Graham Reid | | 1 min read
Some people watch celebrity chefs on television and buy glossy monthlies with enticing recipes -- and yet still make the same six meals which come easy and never fail.
Then there are others (myself included) who don't open themselves up for the criticsm of such laziness: we watch programmes like Grand Designs -- but would never think of lifting a hammer purposefully.
We admire those who have some grand conceit for a home on stilts or a houseboat built with no plan and from recycled rubbish -- but we mostly admire them for doing it on television where GD presenter Kevin McCloud will say what we are thinking: "Are you mad?"
And some people -- those boat builders among them -- certainly are.
But more often than not these Brits are people with a vision and deep pockets, and even if they don't always sensibly employ an architect, on-site manager or a builder who has done this kind of thing before, the result is always compelling viewing.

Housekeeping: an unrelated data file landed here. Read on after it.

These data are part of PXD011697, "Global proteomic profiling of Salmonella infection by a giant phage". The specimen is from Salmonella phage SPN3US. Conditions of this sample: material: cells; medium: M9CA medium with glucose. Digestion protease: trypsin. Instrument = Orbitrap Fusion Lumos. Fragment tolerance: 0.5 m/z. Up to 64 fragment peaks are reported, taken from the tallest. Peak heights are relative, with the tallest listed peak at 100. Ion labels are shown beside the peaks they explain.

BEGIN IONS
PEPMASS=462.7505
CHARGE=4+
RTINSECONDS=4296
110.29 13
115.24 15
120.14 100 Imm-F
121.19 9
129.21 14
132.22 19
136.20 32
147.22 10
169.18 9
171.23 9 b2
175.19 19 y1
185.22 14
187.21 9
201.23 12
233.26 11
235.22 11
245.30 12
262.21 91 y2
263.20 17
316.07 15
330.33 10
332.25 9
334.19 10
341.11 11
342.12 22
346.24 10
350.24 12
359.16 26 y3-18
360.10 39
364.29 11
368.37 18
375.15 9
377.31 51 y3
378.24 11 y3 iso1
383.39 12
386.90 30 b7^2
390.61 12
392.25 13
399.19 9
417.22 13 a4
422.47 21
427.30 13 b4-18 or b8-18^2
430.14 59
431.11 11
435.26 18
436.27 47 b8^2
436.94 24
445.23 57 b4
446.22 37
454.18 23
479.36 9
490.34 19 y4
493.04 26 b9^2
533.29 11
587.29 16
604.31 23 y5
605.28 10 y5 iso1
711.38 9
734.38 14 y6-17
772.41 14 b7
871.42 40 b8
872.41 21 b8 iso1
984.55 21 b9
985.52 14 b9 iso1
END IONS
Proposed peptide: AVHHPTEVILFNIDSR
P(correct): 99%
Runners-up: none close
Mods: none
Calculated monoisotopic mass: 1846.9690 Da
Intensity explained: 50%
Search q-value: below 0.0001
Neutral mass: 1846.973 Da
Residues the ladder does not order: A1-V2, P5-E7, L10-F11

In every episode there seems to be that "Oh no!" moment when everything goes wrong -- most notably in this series when the couple in Cheltenham have the walls up for their underground house and they start to leak, or the people who excavate for their modernist family home in Bath only to watch the rains come and their neighbour's retaining wall crash and mud slide onto their site.
These six episodes showcase the eccentric (a Gothic conceit in Monmouth, see clip below which also illustrates the international appeal of watching people build mad or inspired houses) to the beautiful (the pristine, white and hygienically precise "sugar cube" house in Bristol). And there are plenty of "Oh no!" moments, usually involving money.
Having a budget is fine in theory but to have their dream home most of these people end up crawling back to bank managers just to get the job done.
But, as one who lived in a leaky building, once the builders have gone you tend to forget the bad days, the mud slides, the vile weather which held up builders for three months, the meeting with the bank manager . . .
Grand Designs allows you to live vicariously through other peoples' dreams and nightmares, and at the end you get the smug satisfaction of saying "Nice, but I couldn't live in it" . . . or "Are you mad?"
Nothing would induce you to try these new recipes for heartbreak.